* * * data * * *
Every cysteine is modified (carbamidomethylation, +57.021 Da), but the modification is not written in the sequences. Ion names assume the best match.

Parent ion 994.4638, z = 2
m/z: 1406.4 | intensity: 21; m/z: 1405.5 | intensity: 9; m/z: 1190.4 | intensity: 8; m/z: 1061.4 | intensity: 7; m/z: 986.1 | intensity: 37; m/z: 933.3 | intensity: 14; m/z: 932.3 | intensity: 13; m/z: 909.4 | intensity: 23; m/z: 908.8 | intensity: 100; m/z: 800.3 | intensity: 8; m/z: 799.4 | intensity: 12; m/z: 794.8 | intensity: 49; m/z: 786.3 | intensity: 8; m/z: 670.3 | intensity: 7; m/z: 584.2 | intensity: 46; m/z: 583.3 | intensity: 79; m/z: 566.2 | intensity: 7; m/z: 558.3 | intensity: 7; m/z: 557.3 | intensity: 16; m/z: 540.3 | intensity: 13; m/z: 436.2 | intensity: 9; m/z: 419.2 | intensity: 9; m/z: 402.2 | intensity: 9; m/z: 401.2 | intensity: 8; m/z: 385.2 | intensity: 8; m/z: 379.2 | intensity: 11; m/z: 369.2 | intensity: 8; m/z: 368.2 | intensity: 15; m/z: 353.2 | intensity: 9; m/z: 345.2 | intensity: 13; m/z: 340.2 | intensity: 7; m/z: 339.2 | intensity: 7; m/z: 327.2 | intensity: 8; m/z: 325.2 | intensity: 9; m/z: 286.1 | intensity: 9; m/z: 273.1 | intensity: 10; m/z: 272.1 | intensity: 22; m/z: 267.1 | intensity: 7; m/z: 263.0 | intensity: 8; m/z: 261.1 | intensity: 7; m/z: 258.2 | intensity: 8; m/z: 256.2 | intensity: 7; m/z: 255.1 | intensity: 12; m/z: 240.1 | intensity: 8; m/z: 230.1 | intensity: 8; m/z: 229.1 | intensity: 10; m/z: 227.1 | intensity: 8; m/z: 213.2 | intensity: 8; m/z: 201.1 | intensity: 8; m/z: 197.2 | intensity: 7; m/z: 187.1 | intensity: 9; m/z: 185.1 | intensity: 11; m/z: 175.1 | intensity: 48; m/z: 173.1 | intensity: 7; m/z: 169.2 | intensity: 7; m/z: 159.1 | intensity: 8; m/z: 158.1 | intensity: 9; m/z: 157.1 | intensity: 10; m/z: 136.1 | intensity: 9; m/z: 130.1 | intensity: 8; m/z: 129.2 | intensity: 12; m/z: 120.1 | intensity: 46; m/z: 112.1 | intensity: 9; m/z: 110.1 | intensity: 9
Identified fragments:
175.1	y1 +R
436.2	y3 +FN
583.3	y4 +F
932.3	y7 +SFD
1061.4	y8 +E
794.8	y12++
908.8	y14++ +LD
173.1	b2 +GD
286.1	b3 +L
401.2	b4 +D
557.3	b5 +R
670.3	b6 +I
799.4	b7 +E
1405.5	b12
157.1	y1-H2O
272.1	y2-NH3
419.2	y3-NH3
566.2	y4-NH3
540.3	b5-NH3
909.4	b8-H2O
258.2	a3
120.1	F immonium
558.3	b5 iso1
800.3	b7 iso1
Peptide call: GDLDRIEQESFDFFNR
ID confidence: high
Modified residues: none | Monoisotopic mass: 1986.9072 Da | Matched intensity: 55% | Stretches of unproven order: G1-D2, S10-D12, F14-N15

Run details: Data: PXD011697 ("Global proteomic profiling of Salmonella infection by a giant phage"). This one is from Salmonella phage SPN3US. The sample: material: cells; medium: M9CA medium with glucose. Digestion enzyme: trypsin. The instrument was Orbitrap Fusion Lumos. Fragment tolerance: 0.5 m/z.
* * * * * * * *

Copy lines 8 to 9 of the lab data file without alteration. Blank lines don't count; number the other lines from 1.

932.3	y7 +SFD
1061.4	y8 +E